“Art is only art when it is synonymous with living.”
Last year at this time, Johanna was a new student at UNM. I was trying to figure out what to do with my evenings – the days of waiting for her to get home from volleyball practice or cokes at the Super Stop before I could plan dinner, the “what school project is due tomorrow?” question sessions, the piles of never-ending laundry in the utility room (which, I have to say, she always did herself) were over – and I was missing her horribly. She was navigating the newness of her college course schedule, homework, dorm life. We were both miserable at times.
So I suggested a September Sunday in Santa Fe – I would drive up from Logan and meet her for breakfast at the Guadalupe Cafe before we embarked on a day doing whatever she chose. When we talked on Saturday, she said, “Museums, mom. I want to go to all the museums.”
So our first stop, after hugs and tears, was the Museum of International Folk Art (MOIFA), where we very quietly but hurriedly walked hand in hand to the hall housing the Girard Collection. She may have been in college, but it felt like the first time I took her there when she was four. The dioramas of folk art figurines were still there, as whimsical and fun and interesting as they were when she was six and nine and twelve. If she couldn’t come home for the weekend, this was certainly pretty close for both of us.
If you’ve never been, put it on your “New Mexico to-do” list right now. Alexander Girard was a graphic artist who, in the 60’s, entirely redesigned and rebranded Braniff Airlines with bold, bright graphics on everything – from airplane upholstery to ticket covers to the outside of the planes themselves. “The end of the plain plane,” it was called. And he was an avid collector of folk art. By avid, I mean nuts. Crazy. Off the charts. Thus the collection, designed to take your breath away at the MOIFA.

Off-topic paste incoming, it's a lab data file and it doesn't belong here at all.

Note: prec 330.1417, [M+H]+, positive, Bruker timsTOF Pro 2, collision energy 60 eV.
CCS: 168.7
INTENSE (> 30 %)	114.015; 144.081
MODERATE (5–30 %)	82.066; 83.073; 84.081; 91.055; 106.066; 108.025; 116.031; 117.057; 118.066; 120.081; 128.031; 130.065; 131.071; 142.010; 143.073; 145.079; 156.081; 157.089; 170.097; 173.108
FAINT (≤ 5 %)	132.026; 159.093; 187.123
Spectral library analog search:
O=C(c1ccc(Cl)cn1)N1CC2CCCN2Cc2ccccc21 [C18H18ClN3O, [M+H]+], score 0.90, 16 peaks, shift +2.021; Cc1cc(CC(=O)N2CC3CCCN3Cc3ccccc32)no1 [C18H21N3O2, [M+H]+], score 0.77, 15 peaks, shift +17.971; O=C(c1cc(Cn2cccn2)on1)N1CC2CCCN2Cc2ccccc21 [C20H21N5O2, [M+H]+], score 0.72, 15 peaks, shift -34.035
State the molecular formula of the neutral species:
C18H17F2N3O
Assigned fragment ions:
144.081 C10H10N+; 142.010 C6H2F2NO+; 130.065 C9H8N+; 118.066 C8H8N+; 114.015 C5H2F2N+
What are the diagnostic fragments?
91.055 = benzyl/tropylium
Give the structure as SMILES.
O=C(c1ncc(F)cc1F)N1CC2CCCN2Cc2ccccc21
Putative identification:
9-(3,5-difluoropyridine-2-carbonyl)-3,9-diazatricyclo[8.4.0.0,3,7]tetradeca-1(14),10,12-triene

The MOIFA’s official statement about the collection says:
“Over the years, beginning on their honeymoon trip to Mexico in 1939, Mr. Girard and his wife Susan amassed a vast—in fact the largest – cross-cultural folk art collection in the world totaling more than 100,000 works. 10,000+ of those items are on view permanently at the museum. The massive exhibit in the museum’s Girard Wing, Multiple Visions: A Common Bond, was designed by Mr. Girard himself. It opened in 1982 and includes toys, costumes, masks, textiles, nativities and other religious icons, paintings and more.
Objects were selected for their beauty, humor, whimsy, enthusiasm, spontaneity and directness and they illustrate humankind’s universal need to give form to a sense of ornament, play, delight, and wonder. The Girard collection of more than 100,000 objects is unique in part because of its size: intentional multiples in the collection resulted in a great depth to the holdings in many village traditions that are represented only superficially in other collections that contain similar material. The breadth is also staggering: more than 100 countries on six continents are represented.”
Johanna and I are better this year. She’s beginning her second year with a new roommate, two jobs, a tight schedule, and such a busy social life that we sometimes don’t talk for days. I’m used to my newly quiet home – my garden is bigger, the kitchen is cleaner, and things are very nicely calm, most of the time, at least in comparison. But I still think a September Sunday in Santa Fe may be in order. I’m thinking another visit to the Girard Collection would be a treat. I’m thinking this is a tradition worth continuing.